Part 1, Section 1: Soil Management
Tillage erosion is a form of erosion that is receiving increased attention. Tillage erosion moves soil from the top of the field downward, exposing subsoil at the crest while burying soil at the bottom. After many years of tillage, topsoil accumulates at the bottom of the slope. If tillage erosion continues, exposed and eroded subsoil from upslope will eventually cover this topsoil at the bottom of the slope. With tillage erosion, no soil has to leave the field, but the effects for productivity and increased yield variability can be very significant. Exposed subsoil has unfavorable properties for crop growth (50 percent yield reduction is not uncommon on clay knobs), but it still takes the same amount of inputs such as seed, fertilizer and herbicides. Because crop growth is poor, the soil is not protected from water erosion, and weeds have a greater chance to become a problem in these areas. Tillage erosion delivers soil from upper slope positions to the lower parts of the slope where water erosion tends to be more important, so tillage erosion tends to reinforce water erosion (Figure 1.1-4).
Unfortunately, many practices that have been promoted to control water erosion do nothing to control tillage erosion. For example, it is suggested that chisel plows cause as much tillage erosion as moldboard plows. Field cultivators can also move substantial amounts of soil. Leaving crop residue at the surface does not control tillage erosion. Narrow contour strips, often promoted on steep slopes to control water erosion, favor tillage erosion because at the top of each strip topsoil is slowly plowed away, exposing subsoil, while soil accumulates at the bottom of each strip. The narrower the strips, the more subsoil can be exposed.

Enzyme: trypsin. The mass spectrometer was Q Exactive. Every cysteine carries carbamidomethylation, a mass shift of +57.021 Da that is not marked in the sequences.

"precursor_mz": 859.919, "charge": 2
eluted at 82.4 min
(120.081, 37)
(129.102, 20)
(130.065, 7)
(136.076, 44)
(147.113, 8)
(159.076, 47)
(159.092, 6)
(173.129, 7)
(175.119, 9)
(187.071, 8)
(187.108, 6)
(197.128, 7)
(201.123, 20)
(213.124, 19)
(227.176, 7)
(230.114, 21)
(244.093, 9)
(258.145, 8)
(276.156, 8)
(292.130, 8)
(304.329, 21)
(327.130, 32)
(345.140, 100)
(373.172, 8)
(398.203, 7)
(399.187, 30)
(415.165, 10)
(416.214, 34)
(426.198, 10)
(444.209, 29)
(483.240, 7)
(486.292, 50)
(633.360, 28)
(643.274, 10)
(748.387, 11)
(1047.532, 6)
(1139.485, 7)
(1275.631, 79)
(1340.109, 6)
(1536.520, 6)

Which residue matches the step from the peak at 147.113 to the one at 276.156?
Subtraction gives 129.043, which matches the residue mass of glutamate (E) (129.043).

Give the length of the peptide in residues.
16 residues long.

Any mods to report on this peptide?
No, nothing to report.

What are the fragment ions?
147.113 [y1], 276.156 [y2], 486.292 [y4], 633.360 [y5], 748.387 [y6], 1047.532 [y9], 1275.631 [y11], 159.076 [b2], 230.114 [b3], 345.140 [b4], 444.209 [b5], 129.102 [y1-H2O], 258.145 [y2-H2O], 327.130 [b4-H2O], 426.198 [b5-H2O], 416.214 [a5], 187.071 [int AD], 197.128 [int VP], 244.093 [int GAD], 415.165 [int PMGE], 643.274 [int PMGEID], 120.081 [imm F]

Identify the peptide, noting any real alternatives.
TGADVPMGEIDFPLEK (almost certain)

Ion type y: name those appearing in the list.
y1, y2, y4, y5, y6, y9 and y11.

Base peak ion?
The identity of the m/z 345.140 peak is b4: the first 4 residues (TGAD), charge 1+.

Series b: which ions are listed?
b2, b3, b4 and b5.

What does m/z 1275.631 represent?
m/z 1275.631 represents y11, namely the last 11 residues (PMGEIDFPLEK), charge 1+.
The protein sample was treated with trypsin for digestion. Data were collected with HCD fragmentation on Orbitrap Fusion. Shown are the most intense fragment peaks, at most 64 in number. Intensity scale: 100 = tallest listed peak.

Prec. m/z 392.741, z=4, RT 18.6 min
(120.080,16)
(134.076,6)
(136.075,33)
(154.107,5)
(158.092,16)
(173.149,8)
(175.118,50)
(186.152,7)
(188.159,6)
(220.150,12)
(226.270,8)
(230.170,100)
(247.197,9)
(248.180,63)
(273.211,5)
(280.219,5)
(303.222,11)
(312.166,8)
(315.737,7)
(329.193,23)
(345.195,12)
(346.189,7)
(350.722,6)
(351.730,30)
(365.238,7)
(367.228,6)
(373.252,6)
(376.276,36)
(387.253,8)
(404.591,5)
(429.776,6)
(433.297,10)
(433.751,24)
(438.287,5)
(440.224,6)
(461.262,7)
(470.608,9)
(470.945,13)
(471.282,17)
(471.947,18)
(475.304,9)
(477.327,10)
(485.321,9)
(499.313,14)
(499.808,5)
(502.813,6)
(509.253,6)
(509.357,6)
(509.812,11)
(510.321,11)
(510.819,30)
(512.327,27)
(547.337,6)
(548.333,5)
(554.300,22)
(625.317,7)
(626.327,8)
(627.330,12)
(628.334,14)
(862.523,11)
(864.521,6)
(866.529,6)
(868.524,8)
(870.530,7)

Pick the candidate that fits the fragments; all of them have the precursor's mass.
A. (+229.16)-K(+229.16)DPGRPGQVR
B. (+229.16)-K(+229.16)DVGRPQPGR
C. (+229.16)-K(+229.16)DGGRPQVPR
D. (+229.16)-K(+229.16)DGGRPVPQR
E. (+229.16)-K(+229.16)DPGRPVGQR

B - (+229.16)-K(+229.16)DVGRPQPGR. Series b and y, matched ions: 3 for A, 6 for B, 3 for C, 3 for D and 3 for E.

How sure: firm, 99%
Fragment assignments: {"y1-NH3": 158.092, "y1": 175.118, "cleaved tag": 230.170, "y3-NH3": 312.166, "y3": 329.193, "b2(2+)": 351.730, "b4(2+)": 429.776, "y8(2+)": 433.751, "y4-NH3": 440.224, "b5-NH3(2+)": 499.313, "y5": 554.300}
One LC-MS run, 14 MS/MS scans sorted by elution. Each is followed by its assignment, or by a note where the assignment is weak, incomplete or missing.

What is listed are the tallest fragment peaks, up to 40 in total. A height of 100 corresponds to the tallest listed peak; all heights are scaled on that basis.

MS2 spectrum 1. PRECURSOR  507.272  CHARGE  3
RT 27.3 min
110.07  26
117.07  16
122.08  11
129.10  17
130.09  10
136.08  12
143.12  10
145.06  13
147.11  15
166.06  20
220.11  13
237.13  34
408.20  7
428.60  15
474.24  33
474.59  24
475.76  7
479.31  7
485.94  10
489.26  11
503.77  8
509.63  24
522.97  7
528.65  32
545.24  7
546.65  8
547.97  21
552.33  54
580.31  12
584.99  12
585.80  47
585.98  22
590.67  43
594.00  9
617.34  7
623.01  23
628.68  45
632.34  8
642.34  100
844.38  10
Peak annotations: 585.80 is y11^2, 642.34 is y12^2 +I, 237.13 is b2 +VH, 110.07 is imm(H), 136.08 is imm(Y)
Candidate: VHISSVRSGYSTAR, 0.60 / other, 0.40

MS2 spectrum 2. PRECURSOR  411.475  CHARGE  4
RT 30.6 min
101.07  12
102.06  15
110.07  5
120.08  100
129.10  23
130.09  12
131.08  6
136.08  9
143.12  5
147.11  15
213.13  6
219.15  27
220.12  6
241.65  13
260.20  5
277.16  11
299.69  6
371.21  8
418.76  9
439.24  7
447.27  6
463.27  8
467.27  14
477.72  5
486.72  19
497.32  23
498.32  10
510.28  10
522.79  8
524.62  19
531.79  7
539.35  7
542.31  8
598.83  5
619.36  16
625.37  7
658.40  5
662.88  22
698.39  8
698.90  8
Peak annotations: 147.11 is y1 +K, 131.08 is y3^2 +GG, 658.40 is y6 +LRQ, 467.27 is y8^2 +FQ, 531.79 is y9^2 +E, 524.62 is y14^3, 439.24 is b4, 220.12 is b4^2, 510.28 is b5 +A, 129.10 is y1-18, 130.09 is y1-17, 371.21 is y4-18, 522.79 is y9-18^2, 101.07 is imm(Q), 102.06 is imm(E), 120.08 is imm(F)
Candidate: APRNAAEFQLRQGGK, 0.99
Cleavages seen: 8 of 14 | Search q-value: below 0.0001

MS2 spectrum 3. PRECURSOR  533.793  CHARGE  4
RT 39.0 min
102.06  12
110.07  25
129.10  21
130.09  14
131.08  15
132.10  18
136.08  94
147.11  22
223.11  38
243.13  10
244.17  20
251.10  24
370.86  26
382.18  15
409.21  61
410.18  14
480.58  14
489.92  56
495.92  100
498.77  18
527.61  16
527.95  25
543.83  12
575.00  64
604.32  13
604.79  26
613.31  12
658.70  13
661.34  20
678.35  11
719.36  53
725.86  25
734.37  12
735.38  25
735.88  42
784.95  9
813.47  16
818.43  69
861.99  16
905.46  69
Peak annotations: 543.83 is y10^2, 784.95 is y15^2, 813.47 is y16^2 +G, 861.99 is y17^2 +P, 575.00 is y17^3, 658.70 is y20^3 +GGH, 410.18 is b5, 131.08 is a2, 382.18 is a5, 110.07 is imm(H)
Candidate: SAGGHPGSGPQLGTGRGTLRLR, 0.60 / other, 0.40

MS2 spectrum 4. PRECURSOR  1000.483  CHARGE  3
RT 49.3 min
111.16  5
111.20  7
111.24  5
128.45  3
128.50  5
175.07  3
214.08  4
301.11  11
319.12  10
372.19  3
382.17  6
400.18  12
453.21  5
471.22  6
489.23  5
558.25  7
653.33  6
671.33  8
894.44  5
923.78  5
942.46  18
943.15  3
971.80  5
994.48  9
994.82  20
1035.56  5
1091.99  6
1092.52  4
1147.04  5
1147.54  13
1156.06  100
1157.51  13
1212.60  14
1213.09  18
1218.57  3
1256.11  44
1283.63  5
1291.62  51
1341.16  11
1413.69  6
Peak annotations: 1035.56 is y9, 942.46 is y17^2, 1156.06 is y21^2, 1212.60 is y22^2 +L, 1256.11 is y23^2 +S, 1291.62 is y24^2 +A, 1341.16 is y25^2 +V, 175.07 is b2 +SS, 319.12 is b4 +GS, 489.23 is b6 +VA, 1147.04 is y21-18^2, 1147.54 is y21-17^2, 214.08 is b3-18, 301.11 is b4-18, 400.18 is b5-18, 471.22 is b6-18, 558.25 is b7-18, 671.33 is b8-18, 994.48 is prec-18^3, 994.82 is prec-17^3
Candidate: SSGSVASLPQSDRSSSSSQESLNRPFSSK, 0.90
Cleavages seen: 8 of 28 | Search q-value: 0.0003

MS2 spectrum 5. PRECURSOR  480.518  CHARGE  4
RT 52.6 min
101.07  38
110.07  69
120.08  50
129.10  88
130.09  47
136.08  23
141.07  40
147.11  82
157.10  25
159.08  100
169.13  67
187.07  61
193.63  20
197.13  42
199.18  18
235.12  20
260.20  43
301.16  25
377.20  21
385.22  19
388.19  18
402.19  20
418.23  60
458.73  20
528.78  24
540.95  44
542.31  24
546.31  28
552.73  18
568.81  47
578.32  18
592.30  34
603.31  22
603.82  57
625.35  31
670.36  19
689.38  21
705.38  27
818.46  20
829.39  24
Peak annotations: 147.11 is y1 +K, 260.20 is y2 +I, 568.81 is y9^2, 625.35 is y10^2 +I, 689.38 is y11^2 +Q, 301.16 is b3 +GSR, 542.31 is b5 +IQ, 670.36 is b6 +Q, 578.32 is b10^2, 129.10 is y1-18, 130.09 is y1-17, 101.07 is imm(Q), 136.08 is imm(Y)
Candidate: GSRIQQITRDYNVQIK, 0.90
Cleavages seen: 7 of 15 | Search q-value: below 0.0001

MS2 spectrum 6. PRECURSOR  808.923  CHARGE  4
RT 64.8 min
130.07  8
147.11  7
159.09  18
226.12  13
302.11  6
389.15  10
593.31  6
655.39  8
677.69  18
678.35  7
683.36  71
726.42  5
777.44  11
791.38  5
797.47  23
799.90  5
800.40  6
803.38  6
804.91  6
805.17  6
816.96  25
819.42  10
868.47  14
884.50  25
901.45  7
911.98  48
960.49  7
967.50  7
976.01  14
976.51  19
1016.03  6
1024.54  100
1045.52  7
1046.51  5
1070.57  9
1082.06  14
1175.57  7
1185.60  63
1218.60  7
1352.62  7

The best solution to control tillage erosion is to eliminate tillage. With the use of continuous no-till systems, tillage erosion can be completely eliminated. If tillage is still part of the crop production system, all unnecessary tillage trips should be eliminated, speed reduced (especially downhill), and tillage tools set to the shallowest depth possible. Down-hill plowing should be avoided. Plowing on the contour causes less tillage erosion, whereas plowing uphill causes the least (although it doesn’t totally eliminate tillage erosion like no-till). It is beneficial to turn soil uphill with contour tillage, but this is practically impossible if slopes exceed 17 percent. Running the tillage tool at constant depth and speed is recommended to limit tillage erosion (so don’t reduce tillage depth or slow down on clay knobs or rock outcroppings). This often means additional horsepower is required to pull the tillage tool, which can result in damage to tillage equipment. The final solution to “solve” tillage erosion is to transport topsoil from depositional areas to hill crests to remediate clay knobs and rock outcroppings.